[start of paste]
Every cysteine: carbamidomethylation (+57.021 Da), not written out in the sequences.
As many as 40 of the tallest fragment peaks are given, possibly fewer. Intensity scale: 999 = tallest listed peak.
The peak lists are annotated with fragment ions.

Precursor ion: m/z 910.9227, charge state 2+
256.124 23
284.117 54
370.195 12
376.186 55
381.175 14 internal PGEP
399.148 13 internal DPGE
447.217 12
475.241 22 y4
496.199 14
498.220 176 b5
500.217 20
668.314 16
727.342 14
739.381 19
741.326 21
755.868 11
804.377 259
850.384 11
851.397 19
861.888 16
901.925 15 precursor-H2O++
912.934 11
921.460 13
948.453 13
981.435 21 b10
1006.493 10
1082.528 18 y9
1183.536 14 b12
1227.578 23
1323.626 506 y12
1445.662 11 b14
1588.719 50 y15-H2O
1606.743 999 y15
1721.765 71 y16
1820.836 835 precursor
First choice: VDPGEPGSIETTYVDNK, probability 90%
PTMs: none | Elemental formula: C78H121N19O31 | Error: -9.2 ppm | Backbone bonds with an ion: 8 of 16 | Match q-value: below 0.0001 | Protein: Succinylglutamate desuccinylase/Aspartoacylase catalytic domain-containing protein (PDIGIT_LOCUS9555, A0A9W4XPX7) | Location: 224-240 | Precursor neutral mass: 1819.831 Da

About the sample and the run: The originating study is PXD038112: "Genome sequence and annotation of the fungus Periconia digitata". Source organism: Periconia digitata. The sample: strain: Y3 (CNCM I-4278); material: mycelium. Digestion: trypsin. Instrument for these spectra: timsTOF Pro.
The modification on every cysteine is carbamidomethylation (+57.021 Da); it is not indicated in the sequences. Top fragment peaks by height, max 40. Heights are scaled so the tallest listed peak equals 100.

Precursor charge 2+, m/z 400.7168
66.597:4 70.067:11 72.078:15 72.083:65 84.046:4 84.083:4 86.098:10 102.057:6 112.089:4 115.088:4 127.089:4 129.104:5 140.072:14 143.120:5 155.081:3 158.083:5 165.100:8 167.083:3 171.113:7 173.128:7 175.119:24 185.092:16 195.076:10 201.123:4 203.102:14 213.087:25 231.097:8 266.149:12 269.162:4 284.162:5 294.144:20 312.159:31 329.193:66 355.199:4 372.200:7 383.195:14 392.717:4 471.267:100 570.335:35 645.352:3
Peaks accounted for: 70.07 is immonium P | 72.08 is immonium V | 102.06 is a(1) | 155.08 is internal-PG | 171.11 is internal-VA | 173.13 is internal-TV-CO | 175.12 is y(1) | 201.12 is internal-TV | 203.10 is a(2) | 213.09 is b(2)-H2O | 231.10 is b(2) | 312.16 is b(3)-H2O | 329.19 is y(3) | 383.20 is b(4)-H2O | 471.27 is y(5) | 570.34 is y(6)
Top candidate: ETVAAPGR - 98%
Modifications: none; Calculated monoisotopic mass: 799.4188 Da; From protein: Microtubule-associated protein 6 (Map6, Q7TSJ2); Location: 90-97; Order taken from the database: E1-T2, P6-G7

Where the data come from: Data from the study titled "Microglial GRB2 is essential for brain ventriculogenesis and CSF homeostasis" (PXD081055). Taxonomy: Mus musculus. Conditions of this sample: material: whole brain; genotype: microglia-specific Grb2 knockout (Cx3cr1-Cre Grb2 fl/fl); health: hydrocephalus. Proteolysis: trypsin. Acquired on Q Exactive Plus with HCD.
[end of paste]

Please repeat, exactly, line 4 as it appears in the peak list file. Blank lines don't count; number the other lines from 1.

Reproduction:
Precursor ion: m/z 910.9227, charge state 2+